Client: Chicago Red Stars

Source: The Athletic

The Chicago Red Stars and a group of business leaders led by Laura Ricketts, co-owner of MLB’s Chicago Cubs, have reached an agreement in principle to purchase the NWSL team, Ricketts’ spokesperson announced Tuesday. The terms are the deal were not disclosed. Here’s what you need to know:

  • The transaction must receive final approval from the NWSL Board of Governors.
  • The group purchasing the team includes a “diverse group of Chicago women business and civic leaders,” according to a press release.
  • Ricketts is also a minority owner in the WNBA’s Chicago Sky.

The Athletic’s instant analysis:

What this means for the franchise

The Red Stars have been in limbo for eight months, but the promise of a sale on the horizon means the promise of greater investment across the board — long overdue for the team that has been surviving but certainly not thriving.

The team is in 11th place and lost multiple players over the course of the offseason to other teams. There’s work ahead for a new ownership group across the board, from the front office to the technical staff to the roster to their facilities. It’s a massive project, but the good news is that the NWSL is on a general upwards trajectory and Chicago has real women’s soccer history to build upon. — Linehan

The group faces Red Stars stadium issues

One challenge the Red Stars face is determining the best stadium solution in the Chicago area. Their current home, SeatGeek Stadium in Bridgeview, Ill., is a perfect venue in terms of capacity, but the inability of fans to get there via public transportation has always been a problem for the area’s professional soccer teams. It’s difficult for younger fans who live in the city to get to games.

The Chicago Fire paid a $65.5 million buyout from their lease with Bridgeview in 2020 in order to move downtown to Soldier Field — which has its own issues — but the MLS side does still play some games at SeatGeek, including its Leagues Cup and U.S. Open Cup games. You can draw fans out to Bridgeview, but there has always been an argument that it’s not as sustainable for growing the fan base. The Red Stars have averaged 4,033 fans per game in 2023, last in the NWSL.

Currently, the Fire and Red Stars both train out of Bridgeview, as well, though the Fire will move into a new training facility in the city’s Near West Side in the summer of 2024. Ricketts’ involvement at least piques interest as to whether the Red Stars could play some games, even as one-off events, at Wrigley Field, which has hosted soccer games in the past and also hosts college football — Northwestern will play there this fall for the third time since 2010. — Tenorio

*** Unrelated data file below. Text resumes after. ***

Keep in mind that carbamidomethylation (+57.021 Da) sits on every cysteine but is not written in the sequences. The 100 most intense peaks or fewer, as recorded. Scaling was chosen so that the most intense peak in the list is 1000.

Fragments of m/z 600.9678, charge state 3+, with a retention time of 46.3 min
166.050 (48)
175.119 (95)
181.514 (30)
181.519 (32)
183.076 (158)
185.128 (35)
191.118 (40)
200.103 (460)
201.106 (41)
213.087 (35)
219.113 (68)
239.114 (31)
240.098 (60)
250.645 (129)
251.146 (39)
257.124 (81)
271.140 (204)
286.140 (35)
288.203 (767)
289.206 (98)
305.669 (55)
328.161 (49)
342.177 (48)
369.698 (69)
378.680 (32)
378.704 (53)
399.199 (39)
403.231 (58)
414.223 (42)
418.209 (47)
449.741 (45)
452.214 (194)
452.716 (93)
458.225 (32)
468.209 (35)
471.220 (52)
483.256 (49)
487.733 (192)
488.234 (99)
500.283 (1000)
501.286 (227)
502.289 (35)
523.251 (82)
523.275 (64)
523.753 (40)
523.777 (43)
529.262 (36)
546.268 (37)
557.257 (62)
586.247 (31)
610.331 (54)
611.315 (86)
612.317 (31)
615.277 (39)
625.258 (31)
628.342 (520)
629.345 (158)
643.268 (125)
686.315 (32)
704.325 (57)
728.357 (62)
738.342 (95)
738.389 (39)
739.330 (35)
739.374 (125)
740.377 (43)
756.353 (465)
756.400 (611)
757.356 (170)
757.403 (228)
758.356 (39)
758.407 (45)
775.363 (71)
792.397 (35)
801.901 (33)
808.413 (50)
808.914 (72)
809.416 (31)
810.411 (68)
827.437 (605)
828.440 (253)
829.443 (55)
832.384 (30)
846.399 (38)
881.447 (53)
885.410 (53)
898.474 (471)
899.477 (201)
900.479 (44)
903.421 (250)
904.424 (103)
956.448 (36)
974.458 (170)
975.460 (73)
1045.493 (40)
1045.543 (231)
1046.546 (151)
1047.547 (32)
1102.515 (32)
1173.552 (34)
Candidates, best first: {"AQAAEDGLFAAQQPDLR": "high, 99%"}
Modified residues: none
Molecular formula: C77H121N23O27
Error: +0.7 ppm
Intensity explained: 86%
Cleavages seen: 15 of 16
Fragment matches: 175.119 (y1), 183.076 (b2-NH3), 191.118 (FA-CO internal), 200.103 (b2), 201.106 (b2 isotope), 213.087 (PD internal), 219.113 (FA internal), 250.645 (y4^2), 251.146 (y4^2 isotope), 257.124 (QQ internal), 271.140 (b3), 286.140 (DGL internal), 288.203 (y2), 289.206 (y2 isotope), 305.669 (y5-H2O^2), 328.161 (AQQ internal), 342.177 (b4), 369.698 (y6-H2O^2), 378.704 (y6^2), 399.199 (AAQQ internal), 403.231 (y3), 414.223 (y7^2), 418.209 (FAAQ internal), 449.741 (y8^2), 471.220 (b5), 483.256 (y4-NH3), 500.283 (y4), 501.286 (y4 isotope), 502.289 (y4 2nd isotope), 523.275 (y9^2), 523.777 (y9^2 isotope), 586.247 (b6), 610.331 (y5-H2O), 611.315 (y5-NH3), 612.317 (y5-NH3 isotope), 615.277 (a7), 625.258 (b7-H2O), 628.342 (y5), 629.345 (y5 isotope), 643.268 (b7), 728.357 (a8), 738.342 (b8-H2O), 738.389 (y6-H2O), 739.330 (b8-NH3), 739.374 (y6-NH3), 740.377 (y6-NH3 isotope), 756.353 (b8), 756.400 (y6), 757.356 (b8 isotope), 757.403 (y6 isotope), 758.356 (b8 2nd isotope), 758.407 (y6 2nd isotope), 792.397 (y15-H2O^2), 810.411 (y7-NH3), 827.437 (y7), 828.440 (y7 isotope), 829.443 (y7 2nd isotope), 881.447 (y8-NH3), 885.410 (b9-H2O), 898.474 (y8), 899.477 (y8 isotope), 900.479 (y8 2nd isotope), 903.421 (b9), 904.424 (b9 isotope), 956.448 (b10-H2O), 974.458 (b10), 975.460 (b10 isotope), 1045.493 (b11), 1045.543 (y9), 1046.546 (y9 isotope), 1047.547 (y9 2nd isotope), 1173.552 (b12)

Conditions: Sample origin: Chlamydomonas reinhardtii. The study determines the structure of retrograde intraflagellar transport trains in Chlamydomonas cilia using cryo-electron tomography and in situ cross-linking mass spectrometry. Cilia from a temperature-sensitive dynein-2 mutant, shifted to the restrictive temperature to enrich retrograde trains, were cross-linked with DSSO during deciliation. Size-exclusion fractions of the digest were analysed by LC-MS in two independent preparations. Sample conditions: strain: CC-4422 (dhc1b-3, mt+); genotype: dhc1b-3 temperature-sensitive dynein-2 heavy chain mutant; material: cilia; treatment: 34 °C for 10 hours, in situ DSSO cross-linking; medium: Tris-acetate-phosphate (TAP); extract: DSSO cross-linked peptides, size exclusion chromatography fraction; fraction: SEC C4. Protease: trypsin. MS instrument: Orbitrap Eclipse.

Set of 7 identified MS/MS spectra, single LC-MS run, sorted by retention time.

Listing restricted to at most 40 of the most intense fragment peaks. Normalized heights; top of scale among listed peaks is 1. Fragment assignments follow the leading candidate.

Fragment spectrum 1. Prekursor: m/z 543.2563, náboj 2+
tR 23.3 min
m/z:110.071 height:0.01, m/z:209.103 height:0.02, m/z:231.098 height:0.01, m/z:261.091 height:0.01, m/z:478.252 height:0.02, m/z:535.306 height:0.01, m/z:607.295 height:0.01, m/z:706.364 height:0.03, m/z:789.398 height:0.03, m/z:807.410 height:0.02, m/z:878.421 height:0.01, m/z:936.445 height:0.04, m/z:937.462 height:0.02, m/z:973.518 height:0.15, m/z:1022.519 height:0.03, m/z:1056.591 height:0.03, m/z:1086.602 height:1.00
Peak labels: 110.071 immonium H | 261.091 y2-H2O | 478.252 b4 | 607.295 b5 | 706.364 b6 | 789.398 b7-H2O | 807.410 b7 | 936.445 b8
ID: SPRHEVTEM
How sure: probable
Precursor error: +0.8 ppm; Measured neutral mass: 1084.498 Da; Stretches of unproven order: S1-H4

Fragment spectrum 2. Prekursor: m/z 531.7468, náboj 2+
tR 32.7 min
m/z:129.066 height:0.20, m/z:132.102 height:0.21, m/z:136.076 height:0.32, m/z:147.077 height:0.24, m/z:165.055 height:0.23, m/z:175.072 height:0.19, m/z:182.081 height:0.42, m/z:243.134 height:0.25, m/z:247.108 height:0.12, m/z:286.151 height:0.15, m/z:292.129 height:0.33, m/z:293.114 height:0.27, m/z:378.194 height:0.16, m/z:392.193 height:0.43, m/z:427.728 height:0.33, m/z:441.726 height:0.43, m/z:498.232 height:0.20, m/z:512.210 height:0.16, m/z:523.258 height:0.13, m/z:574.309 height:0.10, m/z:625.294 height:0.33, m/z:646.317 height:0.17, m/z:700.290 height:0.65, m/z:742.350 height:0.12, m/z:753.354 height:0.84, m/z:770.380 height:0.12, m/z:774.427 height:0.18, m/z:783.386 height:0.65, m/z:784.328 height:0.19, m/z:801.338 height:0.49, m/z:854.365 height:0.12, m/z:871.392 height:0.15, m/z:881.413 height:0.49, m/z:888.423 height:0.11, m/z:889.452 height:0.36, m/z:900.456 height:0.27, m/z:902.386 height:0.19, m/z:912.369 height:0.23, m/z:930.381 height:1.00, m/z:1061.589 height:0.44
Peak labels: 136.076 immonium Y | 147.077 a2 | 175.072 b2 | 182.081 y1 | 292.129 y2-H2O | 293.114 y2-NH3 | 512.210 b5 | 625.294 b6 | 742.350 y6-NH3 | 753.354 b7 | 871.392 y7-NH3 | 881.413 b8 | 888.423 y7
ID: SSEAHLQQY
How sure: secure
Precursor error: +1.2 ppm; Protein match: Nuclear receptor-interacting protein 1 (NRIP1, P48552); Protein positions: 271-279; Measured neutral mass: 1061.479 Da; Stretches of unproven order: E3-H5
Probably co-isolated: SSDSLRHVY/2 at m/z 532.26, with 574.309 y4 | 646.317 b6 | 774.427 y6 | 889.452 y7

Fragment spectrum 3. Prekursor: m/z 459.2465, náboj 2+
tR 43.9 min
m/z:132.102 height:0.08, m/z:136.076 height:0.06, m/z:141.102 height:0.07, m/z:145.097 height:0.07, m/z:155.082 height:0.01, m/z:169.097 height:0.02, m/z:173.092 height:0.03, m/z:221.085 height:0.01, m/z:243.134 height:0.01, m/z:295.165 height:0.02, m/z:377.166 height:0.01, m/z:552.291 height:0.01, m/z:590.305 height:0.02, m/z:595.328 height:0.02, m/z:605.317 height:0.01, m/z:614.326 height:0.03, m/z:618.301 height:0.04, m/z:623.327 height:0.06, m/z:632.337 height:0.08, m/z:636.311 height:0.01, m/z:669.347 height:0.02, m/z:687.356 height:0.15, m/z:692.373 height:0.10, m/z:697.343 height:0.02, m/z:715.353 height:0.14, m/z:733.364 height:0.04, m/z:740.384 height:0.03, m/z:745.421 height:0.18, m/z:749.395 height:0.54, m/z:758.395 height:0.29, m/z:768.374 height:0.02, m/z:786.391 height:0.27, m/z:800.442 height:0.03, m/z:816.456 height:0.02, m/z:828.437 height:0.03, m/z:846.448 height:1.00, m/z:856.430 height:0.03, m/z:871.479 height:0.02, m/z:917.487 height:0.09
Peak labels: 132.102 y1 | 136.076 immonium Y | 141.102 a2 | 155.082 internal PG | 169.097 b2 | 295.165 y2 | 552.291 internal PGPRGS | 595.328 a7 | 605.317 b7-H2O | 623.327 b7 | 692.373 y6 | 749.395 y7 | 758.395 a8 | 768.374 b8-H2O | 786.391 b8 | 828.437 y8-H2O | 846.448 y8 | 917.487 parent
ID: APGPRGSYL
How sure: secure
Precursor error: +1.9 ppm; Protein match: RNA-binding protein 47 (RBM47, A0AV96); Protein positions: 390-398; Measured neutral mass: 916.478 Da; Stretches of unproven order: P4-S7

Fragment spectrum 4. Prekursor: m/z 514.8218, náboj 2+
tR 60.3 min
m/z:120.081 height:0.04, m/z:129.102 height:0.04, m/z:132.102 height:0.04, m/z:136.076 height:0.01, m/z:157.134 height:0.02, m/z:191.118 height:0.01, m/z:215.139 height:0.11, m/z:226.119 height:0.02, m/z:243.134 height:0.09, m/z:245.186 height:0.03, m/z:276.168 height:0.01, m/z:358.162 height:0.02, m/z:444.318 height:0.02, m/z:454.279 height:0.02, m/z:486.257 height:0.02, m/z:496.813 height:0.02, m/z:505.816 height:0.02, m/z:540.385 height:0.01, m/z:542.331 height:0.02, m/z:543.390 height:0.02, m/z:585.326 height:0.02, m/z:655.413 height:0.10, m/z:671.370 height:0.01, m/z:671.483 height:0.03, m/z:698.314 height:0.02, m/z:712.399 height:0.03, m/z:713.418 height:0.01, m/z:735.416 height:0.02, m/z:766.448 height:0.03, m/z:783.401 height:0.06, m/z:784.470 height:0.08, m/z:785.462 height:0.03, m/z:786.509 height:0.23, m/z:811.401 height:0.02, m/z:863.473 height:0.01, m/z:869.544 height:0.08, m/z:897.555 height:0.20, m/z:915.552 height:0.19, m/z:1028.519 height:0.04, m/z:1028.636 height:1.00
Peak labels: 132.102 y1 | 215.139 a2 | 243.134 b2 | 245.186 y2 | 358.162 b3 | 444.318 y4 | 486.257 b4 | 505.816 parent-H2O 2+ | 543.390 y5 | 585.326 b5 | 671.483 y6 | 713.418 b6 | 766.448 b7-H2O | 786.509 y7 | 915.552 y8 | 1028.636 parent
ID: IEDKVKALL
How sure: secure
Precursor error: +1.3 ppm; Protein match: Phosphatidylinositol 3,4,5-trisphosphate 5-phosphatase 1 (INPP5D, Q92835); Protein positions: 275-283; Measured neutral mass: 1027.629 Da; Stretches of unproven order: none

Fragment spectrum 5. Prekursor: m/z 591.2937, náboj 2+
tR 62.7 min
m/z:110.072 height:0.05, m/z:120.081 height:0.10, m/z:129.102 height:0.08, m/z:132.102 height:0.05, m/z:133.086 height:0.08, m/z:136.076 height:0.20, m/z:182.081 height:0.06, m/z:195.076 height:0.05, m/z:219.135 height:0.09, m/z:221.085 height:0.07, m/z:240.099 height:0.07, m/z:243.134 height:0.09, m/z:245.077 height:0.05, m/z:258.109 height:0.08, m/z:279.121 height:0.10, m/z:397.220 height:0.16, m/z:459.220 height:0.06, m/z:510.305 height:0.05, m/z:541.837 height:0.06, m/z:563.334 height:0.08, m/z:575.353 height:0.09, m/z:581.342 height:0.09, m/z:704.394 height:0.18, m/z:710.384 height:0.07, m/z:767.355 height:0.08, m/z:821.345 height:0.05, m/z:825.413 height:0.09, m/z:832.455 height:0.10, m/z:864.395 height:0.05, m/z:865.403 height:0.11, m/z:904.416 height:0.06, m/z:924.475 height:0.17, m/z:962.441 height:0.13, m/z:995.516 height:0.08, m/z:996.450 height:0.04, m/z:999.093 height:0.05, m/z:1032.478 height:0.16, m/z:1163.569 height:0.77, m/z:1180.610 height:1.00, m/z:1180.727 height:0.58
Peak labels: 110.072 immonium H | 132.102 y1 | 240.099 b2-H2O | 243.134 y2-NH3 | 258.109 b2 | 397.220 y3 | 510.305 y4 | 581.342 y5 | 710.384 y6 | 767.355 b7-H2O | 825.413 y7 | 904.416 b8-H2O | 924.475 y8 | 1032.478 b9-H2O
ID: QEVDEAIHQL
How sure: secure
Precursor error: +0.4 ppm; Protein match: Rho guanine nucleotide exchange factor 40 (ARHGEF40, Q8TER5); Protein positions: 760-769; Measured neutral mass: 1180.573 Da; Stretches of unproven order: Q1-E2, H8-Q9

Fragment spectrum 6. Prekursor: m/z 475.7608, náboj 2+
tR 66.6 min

What they’re saying

“We wholeheartedly believe in and are excited about the future of the Red Stars and the NWSL,” Ricketts said in the statement. “There is unprecedented fan growth in women’s soccer globally, and we want to be a part of building on that momentum here in Chicago.”

The NWSL also released a statement on the sale agreement.

“Laura Ricketts and the proposed new ownership group are exceptional leaders and we’re pleased with the progress that has been made. A final sale will require the approval of the NWSL Board of Governors, and we’ll have more to say if and when that occurs,” the league said.


In December, Red Stars owner Arnim Whisler said he would sell the club following intense criticism from players and fans following the release of the Sally Yates report in early October, which detailed not just the abusive behavior of former Portland Thorns and Red Stars coaches Paul Riley and Rory Dames, but the alleged ways in which Paulson and Whisler ignored or minimized complaints about the coaches’ behavior.

Red Stars players released a collective statement on Oct. 10, 2022, requesting that Whisler sell the club, writing that they “look forward to finding a new majority owner who can help us realize the full potential that we as players always knew existed for this club.”

The group led by Ricketts includes Debra Cafaro, chairman and CEO of Ventas and a partner in the NHL’s Pittsburgh Penguins ownership group, Impact Engine CEO Jessica Droste Yagan, TAWANI Enterprises president and CEO Jennifer Pritzker and Sidney Dillard, a partner at Chicago’s Loop Capital, among others.